Taken alone, these factors may have a very small impact on any given voter. But taken together, they can create a perfect storm with the power to swing elections. If turnout is already hindered by state laws or uncompetitive races, and the election-day weather is terrible, turnout can be severely affected. What is most important to understand is that, despite the staggering amount of money and effort expended during a presidential election, there are always factors over which candidates and campaigns have little or no control.
Voter registration laws, voter identification laws, early voting, and polling place accessibility can also affect voter turnout.
What causes higher voter turnout?
Of course, voter registration trends across states differ every year, and even some changes in your approach can increase voter turnout. However, some strategies apply regardless of these changes.
Help voters make a plan
People are more likely to complete a task if you can get them to mentally visualize the process.
When voters were asked over the phone to take a pledge to vote followed by a series of questions that mentally took them through the process of voting, they voted at a rate 4 percentage points higher than people who did not receive the call.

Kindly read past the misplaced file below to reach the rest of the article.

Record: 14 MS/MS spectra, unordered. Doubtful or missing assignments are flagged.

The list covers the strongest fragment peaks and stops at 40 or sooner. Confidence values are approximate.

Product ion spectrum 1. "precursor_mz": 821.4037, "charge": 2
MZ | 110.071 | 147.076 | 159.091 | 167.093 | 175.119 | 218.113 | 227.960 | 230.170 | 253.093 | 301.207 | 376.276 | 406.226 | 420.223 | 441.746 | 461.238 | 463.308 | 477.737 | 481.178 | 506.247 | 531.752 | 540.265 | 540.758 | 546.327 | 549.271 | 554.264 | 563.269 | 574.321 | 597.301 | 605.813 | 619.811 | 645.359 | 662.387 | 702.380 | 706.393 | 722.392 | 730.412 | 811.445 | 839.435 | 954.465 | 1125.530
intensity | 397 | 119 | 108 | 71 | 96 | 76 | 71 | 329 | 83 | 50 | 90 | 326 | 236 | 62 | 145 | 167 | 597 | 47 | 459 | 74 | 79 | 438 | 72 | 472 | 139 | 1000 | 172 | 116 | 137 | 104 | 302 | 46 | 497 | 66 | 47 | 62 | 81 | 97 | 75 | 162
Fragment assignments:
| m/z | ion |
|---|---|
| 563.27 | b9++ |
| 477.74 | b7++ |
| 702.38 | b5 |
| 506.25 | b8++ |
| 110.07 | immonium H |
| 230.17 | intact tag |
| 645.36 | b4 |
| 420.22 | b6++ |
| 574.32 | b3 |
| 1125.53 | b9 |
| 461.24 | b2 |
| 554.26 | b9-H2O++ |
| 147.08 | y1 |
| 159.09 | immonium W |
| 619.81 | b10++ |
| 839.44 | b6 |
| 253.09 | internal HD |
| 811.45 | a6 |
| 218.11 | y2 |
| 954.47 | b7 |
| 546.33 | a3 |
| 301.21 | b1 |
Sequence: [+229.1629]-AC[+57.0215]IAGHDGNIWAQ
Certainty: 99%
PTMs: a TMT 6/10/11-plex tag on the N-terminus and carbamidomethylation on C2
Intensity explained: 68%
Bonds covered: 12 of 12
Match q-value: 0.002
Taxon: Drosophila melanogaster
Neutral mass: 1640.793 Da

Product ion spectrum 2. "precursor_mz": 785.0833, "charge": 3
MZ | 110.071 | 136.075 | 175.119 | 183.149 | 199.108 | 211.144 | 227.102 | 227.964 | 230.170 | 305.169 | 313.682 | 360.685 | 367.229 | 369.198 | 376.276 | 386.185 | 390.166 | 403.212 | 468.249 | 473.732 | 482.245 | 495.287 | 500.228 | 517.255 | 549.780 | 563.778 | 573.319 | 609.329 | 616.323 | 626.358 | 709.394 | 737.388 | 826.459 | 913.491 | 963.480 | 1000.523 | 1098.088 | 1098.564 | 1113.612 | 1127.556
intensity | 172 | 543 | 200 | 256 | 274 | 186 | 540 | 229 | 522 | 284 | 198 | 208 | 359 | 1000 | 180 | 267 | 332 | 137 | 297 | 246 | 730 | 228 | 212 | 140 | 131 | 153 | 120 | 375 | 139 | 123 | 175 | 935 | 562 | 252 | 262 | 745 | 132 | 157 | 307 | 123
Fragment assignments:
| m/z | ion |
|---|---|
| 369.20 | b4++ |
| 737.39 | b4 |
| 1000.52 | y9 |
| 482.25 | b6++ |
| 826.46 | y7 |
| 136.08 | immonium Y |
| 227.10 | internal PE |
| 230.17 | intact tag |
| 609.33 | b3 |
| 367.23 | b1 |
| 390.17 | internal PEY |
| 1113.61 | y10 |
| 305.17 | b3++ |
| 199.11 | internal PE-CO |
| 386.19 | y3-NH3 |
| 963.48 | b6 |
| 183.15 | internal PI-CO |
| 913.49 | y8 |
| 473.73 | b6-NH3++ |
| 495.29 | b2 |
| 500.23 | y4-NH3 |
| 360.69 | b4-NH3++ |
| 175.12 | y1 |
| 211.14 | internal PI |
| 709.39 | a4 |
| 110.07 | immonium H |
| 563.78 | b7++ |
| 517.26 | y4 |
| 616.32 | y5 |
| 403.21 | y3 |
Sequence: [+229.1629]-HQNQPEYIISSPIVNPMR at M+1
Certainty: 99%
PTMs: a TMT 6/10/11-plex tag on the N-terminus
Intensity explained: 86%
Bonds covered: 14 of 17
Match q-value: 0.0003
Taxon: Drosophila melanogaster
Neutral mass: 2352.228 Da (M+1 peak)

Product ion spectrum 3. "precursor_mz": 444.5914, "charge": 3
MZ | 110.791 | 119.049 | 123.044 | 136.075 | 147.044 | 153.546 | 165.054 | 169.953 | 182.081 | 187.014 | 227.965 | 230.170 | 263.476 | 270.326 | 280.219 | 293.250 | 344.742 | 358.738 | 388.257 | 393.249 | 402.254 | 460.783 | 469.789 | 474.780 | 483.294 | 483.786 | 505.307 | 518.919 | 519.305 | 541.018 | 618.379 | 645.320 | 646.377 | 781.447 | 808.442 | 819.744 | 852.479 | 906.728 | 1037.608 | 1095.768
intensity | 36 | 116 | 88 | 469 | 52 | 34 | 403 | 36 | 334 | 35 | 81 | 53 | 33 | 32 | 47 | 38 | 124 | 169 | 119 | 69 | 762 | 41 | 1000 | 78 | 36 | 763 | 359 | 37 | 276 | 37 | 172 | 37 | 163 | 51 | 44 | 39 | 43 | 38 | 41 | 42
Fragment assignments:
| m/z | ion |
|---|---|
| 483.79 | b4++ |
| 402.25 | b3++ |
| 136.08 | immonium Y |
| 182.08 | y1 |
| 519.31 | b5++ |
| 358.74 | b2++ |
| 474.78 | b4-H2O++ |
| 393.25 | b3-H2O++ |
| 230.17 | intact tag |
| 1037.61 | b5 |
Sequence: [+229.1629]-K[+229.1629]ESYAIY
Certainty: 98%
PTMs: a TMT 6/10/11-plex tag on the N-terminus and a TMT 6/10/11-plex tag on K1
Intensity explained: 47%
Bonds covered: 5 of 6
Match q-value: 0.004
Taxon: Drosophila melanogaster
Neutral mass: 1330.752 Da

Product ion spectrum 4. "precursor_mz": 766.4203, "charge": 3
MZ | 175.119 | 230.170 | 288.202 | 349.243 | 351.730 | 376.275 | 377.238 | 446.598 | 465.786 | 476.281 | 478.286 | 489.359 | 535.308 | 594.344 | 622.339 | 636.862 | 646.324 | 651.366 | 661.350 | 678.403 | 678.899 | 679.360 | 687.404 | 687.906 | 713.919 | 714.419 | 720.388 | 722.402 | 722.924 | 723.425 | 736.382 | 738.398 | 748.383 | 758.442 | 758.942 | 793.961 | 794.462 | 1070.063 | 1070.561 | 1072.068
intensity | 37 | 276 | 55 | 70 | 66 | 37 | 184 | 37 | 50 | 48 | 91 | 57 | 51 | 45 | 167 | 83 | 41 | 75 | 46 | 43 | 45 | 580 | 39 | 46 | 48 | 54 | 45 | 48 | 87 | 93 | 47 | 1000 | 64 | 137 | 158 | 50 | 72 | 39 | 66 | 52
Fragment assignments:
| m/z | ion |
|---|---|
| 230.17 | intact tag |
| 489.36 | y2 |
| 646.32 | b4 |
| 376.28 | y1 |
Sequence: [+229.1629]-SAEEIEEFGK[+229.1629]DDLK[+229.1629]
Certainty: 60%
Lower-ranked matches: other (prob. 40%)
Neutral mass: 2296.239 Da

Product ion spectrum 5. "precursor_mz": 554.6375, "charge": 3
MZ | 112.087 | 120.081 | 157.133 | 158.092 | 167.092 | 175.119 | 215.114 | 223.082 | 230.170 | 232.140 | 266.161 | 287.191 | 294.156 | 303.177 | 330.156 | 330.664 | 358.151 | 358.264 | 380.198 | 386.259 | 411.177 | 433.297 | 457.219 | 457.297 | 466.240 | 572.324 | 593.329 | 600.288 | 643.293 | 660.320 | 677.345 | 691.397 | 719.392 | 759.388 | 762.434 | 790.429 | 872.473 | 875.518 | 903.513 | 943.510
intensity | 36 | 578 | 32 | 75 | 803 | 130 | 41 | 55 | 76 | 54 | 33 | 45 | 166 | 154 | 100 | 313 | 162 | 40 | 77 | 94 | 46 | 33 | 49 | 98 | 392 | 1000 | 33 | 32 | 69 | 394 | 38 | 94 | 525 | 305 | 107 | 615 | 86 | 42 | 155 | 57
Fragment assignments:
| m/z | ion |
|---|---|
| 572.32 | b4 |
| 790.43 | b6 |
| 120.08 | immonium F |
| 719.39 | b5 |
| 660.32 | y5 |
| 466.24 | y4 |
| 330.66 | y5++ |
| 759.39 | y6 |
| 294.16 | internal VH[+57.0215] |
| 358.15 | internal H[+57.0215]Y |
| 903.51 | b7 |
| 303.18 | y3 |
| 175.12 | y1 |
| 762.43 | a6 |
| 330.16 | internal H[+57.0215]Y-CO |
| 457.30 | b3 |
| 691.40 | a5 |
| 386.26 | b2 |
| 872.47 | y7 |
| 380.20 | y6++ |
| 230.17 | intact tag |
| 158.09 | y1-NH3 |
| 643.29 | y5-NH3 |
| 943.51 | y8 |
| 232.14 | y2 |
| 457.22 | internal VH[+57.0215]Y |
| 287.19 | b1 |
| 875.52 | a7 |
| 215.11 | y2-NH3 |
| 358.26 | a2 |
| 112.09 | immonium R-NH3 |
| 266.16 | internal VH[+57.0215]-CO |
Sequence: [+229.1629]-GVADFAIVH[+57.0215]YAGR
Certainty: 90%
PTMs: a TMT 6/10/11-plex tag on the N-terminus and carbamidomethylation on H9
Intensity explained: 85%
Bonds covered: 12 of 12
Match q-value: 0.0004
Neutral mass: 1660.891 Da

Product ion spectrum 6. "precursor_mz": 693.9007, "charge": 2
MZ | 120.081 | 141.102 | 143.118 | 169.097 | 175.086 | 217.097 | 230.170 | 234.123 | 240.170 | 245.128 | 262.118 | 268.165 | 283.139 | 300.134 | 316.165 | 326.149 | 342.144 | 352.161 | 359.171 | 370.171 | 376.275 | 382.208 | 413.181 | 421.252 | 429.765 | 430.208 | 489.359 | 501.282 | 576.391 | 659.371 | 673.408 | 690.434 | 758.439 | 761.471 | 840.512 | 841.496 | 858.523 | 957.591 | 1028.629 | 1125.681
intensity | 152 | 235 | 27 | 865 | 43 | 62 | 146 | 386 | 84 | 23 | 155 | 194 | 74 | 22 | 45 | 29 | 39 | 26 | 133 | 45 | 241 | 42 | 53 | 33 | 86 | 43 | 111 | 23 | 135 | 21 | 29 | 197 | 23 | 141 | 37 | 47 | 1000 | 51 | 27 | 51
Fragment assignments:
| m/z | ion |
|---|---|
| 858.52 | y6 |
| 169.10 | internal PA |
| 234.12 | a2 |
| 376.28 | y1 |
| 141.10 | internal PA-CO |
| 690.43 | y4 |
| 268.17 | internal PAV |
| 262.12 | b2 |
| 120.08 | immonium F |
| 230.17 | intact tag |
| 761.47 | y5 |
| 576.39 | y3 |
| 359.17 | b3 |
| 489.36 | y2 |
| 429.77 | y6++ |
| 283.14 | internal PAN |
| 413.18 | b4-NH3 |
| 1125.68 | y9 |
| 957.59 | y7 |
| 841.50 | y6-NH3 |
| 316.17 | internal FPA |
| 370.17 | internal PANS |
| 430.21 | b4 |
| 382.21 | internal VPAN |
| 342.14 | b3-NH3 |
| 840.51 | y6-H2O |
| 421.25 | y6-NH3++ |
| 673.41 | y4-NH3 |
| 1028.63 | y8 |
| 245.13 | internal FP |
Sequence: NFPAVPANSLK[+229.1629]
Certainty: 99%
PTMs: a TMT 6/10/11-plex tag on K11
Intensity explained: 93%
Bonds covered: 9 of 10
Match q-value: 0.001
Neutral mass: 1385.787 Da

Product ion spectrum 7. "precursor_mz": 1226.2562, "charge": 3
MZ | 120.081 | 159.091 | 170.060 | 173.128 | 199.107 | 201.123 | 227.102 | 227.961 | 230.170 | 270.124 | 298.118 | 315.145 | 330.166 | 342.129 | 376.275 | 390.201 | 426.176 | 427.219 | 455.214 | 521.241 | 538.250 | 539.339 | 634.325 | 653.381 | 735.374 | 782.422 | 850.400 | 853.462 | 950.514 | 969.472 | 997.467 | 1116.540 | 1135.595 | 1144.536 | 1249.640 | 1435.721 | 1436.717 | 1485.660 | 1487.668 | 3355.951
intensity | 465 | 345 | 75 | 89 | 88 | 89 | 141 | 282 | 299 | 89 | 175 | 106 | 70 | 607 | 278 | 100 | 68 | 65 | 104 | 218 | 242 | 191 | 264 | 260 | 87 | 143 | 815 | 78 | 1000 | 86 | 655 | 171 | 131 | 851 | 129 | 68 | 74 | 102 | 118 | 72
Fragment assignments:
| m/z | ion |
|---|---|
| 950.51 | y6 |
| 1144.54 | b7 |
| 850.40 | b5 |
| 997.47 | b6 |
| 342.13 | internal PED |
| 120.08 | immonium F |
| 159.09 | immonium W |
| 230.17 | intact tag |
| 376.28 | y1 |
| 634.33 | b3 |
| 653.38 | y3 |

The tactic works best on voters who stay alone. These voters are less likely to have a plan than people who stay in groups or families where discussing the next day’s activities is a normal part of everyday life. For someone who stays alone, rehearsing their Election Day routine with a stranger has a huge effect on their decision to cast a vote.
Repeat personal contact
Voter turnout increases when you remind your voters of the election day. Door-to-door canvassing and phone banking are particularly effective at turning out voters, including those who haven’t voted much in the past. The personal social contact that is inherent in these two communication mediums is noted by political science experiments as the driving force inspiring people to vote.
Exert social pressure
Get Out The Vote messages that use social pressure to motivate people to vote are effective at increasing voter turnout. Well connected people have an impact in increasing voter turnout by motivating their network to do so. Results from political science experiments during the 2006 Michigan primary elections show that when voters were reminded through a GOTV mailer that their participation was a matter of public record and that their neighbors knew whether they voted or not, voter turnout shot up by almost 8 percent.
Deciding to go out to vote should ideally be a subconscious decision that a voter makes on their own. But we’re not there yet, and getting there requires targeted efforts that can make the advantages of voting clear as day. Knowing what affects voter turnout will help us target and compile the right strategies to get people out to the polls.